Debbie Reber 35:38
Oh, that’s such a good reminder. Because that’s something I hear from so many parents and experienced myself with that idea that sometimes we feel like our kids are doing things out of choice. And very rarely is that the case, it’s because they’re not in a position, even if they’ve done it before, as you said, it’s because at that moment, they’re not in a position to have the capacity to do any differently than they are.
Zach Morris 36:04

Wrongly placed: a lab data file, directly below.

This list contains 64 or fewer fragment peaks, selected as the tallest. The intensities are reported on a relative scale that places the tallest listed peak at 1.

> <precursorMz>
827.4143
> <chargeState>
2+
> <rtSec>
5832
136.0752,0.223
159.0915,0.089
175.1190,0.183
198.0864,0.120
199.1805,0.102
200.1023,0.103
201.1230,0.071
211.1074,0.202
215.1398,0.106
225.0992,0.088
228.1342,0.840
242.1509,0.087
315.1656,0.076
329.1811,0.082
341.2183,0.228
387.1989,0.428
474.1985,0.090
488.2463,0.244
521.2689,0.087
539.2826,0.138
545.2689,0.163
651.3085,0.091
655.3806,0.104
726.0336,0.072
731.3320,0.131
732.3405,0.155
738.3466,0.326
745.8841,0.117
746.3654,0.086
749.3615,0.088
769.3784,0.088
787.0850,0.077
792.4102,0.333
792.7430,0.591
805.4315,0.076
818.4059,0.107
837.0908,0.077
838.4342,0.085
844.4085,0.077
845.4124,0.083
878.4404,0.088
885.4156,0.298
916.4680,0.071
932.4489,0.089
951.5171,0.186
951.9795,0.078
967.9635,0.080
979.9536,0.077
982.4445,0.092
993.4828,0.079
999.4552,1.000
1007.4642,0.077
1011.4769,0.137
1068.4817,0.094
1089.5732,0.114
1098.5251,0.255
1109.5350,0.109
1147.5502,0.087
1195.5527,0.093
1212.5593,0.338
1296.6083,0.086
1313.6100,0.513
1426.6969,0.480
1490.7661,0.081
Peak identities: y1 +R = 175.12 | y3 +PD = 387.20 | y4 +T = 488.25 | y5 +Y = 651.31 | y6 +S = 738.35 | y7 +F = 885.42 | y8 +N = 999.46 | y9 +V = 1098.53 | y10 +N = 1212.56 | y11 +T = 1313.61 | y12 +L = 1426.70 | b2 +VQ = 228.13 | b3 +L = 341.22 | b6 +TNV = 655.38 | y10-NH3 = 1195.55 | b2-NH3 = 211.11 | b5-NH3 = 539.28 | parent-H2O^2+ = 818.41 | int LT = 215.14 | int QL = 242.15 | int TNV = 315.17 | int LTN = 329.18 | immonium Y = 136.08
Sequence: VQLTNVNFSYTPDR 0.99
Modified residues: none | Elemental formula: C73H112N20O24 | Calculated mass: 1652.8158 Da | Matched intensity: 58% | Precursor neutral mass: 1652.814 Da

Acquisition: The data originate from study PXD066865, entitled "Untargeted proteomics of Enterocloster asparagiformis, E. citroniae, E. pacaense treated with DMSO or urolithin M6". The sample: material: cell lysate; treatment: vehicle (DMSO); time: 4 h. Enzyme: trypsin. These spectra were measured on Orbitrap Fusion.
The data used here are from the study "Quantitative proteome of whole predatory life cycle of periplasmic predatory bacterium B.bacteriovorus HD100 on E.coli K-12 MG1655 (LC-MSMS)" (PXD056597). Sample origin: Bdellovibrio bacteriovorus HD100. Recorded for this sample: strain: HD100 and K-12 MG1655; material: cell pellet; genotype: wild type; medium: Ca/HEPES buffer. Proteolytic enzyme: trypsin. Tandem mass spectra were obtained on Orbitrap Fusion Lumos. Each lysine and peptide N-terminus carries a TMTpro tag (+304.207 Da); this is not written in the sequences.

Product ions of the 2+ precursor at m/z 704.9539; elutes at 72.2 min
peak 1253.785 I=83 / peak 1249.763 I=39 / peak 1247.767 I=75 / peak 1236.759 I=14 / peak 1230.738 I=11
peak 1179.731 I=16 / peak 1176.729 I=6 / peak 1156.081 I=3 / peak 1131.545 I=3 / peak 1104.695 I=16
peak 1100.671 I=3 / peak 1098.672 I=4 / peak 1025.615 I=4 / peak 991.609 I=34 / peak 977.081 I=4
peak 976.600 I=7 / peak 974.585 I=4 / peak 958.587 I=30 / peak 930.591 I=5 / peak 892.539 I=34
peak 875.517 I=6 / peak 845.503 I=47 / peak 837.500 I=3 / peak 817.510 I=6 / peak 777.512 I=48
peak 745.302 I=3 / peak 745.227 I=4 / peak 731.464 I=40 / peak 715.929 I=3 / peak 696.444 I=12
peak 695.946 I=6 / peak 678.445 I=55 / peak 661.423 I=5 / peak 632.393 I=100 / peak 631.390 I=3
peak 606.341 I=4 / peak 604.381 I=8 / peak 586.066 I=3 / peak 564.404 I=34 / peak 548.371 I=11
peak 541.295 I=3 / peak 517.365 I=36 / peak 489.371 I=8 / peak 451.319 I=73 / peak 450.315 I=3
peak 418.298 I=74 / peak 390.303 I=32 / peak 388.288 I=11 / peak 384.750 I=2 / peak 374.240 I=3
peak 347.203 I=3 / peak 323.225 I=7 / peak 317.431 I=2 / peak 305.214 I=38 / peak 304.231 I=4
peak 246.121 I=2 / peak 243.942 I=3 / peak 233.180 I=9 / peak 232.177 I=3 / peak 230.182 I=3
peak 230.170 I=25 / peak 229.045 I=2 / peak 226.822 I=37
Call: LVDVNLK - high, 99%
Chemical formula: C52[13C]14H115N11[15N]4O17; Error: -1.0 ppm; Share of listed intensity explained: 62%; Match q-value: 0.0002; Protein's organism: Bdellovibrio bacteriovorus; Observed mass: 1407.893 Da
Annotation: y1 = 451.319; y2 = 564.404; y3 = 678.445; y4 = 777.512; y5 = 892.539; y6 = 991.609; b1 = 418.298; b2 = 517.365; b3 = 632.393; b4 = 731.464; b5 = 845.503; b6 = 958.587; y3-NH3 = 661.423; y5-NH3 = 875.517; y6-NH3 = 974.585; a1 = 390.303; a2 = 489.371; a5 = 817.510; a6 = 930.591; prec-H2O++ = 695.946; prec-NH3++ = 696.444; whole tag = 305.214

Right. And so, if we are asking people to, to be led by us to be challenged by us, and they’re actually not able or willing, and then we’re just setting up structures where they sort of become willing, because they basically would just rather do anything than what the punishment is, or the potential reward that they could get, if they do do what’s being asked. I think that’s also dangerous as well, you know, and so that sort of speaks to this other kind of complex concept of challenging and encouraging somebody versus also really honoring their know. And, and, you know, I have, and I’m working with right now, whose window of tolerance is very, very small. And very quickly, can he be outside of that window of tolerance. And so, again, one of the things that I’m trying to offer the student more than anything is, is a platform for his worldview to transform for him to believe that he can take action that will change his experience for him to be willing to try something outside of his ideas, because he believes that it might result in more wonderfulness in his life. And because this window of tolerance is so small, because he’s outside of that so often, even the amount of challenge that I’m asking him to meet me is pretty pretty minimal in what I can really access before I’m slipping into him only maybe doing something just to humor me. Because we do have rapport right, we do have relationship and so when that happens, we do want to do for that person outside of us sometimes even if it’s just for the sake of them thinking that we want them to right and so so we kind of become a little bit willing but but it’s really not for for me at all right? It becomes for that other person and and and so one of the things I’ve been looking at is, but if I want to help him transform his worldview, and one of the things that’s necessary for that is consistent counter experience. And he’s describing to me, Hey, I’m, I’m feeling just so down right now and so unmotivated, and I’m just sleeping horrible, and there’s nothing I can do, nothing I can do to change that. And I asked him, if he’s willing to explore some possible ways that he might take some action that could result in things being different, and they might not but but they could. And, and his answer to me is no, I’m not willing. Maybe I’m probing a little bit further right to say, hey, but you know, how about just for this little bit of timeframe, you know, once you come on, I really think it could be helpful, and maybe he joins me along and great, we get into that. But if he doesn’t, I think I need to be very conscious and aware of also honoring that that’s where he’s at. And if I push him just enough to come follow me in, it’s really not out of his own intrinsic want. It’s really just kind of this, okay, like, I’ll do this, so you just sort of get off my back. And then he doesn’t experience that thing that can adding any value or wonderfulness to his life? Well, then I’ve actually done the opposite of what I intended. I validated his previous worldview, his current worldview, you know, in an attempt to offer him something to try to get outside of that worldview and maybe experience this other other realm that I’m hoping he’ll see. I’ve basically shown him one more instance in which Hey, you tried something and it didn’t work out. And so the next time I want him to do that, he’s going to be super resistant. He’s going to be really not receptive. And so I, you know, I think there’s also dangers in kind of talking people into things. Which is, which is very different than just encouraging somebody being willing, you know, so I talked to students about this all the time. Sometimes I’m gonna ask you, if you’re interested, sometimes I’m just gonna ask you, if you’re willing. And, and it’s, you don’t always have to be interested. But in order for me to lead you in order for me to give you direct instruction, in order for me to take you somewhere outside of yourself, you have to have a willingness.